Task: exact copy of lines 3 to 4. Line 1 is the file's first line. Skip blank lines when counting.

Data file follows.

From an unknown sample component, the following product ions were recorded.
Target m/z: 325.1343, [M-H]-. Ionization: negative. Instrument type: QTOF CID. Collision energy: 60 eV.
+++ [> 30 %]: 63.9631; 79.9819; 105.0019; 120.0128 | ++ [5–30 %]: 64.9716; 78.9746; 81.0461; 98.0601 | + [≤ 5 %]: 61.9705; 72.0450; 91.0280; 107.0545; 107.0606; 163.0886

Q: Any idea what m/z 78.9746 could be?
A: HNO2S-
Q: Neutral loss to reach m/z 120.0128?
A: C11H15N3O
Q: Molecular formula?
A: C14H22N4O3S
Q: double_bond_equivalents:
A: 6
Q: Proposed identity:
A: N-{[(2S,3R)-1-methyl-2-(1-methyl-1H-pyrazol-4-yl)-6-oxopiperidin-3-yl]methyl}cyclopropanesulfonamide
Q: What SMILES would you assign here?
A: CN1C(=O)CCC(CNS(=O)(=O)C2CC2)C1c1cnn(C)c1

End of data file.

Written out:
+++ [> 30 %]: 63.9631; 79.9819; 105.0019; 120.0128 | ++ [5–30 %]: 64.9716; 78.9746; 81.0461; 98.0601 | + [≤ 5 %]: 61.9705; 72.0450; 91.0280; 107.0545; 107.0606; 163.0886

Q: Any idea what m/z 78.9746 could be?